Tasqr: helping devs ship software to the cloud

Tasqr makes it very easy for developers to ship their software to the cloud by leveraging the command line.

Sara Inés Calderón | October 18, 2015 | 1:45 pm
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Eddy Reyes is an Austin-based entrepreneur behind the startup Tasqr . He also runs the Austin Hispanic Hackers Meetup. We asked him some questions about his work, check it out.

MW: What is Tasqr?

Eddy Reyes: Tasqr makes it very easy for developers to ship their software to the cloud automatically, and very frequently. Developers and operations engineers typically have an understanding of how to manually configure and deploy their software via the command line. Tasqr leverages this existing knowledge in teams by helping them record their manual steps and replay them onto their live deployments. This allows engineers to operate in a language/environment they are already comfortable with — the command line.

MW: How did you come up with the idea?

ER: After studying computer science in college and working in the software industry for 15 years, the most surprising lesson I learned was that great software was written in a highly collaborative environment by great communicators. A major barrier to collaboration in a software team is the undue complexity of many tools needed to do the job. In my experience working with many build engineers, test teams, and network operators, I saw a huge opportunity to create automation tools that were simpler and helped me collaborate more effectively with them. From this desire, the idea for Tasqr was born.
MW: What are lessons you’d share with would-be entrepreneurs?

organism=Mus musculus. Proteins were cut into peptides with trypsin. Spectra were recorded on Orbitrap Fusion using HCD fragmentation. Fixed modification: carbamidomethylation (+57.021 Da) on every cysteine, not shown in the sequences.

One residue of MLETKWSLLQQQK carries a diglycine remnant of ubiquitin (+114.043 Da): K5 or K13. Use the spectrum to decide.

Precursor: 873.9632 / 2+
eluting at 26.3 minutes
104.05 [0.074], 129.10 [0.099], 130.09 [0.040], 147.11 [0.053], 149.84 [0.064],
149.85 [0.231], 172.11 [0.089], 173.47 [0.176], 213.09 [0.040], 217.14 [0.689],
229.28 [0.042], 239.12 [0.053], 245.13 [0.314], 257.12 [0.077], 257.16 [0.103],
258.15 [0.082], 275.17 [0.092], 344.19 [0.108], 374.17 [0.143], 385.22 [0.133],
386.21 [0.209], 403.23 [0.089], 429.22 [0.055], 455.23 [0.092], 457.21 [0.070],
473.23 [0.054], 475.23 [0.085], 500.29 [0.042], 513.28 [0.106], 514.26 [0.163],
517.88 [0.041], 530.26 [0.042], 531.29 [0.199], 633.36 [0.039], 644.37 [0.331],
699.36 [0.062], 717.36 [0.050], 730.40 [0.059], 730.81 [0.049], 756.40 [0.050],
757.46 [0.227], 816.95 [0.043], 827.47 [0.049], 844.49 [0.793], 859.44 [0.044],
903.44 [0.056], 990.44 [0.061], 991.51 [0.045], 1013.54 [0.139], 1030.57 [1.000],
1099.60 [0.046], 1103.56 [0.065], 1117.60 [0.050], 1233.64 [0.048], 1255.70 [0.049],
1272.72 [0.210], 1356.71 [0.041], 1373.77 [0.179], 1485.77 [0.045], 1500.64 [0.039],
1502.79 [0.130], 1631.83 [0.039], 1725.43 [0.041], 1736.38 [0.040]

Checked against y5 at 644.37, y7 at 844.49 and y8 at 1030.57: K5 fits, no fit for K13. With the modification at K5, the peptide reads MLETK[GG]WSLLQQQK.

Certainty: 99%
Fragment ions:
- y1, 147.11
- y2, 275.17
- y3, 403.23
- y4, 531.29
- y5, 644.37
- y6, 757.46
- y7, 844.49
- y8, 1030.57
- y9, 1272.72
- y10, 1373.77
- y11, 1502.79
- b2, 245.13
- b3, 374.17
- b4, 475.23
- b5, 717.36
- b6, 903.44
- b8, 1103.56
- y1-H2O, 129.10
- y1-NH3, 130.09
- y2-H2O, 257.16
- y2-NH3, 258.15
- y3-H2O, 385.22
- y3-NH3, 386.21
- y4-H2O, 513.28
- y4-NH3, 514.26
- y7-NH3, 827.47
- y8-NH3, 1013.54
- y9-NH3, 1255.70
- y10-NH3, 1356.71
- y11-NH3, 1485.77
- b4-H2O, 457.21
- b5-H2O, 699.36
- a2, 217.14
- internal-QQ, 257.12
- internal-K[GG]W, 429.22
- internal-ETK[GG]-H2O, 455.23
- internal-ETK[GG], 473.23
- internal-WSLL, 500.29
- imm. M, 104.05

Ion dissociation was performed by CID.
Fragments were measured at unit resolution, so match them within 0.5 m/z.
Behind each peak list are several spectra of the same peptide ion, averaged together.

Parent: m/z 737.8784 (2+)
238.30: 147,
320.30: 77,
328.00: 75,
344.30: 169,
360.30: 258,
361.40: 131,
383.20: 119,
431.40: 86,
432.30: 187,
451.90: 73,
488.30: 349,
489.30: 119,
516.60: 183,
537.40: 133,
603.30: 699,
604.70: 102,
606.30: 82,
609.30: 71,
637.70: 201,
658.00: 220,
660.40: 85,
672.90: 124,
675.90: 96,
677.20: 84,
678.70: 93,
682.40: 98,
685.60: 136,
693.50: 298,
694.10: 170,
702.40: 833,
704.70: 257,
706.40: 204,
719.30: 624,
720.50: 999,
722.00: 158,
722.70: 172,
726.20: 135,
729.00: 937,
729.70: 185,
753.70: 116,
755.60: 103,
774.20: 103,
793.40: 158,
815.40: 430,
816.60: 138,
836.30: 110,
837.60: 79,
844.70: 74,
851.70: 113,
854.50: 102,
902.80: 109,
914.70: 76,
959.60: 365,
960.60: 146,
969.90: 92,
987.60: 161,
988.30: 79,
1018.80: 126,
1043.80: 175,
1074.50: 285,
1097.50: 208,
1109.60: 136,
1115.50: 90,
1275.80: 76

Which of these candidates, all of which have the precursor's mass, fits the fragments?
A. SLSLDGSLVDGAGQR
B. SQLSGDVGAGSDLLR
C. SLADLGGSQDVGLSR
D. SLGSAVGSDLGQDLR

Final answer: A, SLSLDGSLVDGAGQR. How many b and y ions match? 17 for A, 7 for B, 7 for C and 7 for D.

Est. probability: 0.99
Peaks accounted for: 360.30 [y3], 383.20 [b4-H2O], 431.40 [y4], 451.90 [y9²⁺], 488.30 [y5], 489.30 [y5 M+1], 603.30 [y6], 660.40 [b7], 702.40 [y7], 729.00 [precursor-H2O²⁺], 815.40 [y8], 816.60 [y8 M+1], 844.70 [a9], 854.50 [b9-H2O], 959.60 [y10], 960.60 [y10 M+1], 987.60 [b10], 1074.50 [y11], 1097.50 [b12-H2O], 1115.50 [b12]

ER:

  1. There are no shortcuts. In the early days, no one can really help you get started. You have to will your company into existence by chasing users, speaking publicly, and creating your own buzz for your product. Encouragement may help, but you and only you have to relentlessly execute to make the product and the company a reality.
  2. Listen carefully to your would-be and existing users. You will learn much from them and gain a unique perspective into how your product will help meet their needs. Additionally, your users are often better at articulating your product’s benefits than your are in the early days. Take advantage of this free marketing help and refine your messaging!
  3. Having a unique insight into your users’ pain points helps a great deal, and is an important component of success. In lesson #2, I told you to listen to your users. Lesson #3 contradicts it — you should really understand a user’s problem better than they do, typically from your own personal experience. Feedback can help you better communicate your vision, but as Peter Thiel says, it’s also important to have a “virtual ESP link” to your customers.
  4. Read Paul Graham’s essays and watch Sam Altman’s Startup Class.
  5. Always give a little more than you’re asked.

MW: What’s the future of Tasqr?

ER: Tasqr is currently focused on obtaining its first customers and making them extremely happy. Afterwards, I will be more aggressively seeking funding to grow the business and serve even more customers.

MW: Where can people find you?

I often hang out at meetups, including the Austin Hispanic Hackers meetup, which I organize. I can be reached at eddy@tasqr.io, on Twitter at @0x000edd1e and @tasqrio.

About Sara Inés Calderón (182 Posts)

Sara Inés Calderón is a journalist and writer who lives between Texas and California. Follow her on Twitter @SaraChicaD.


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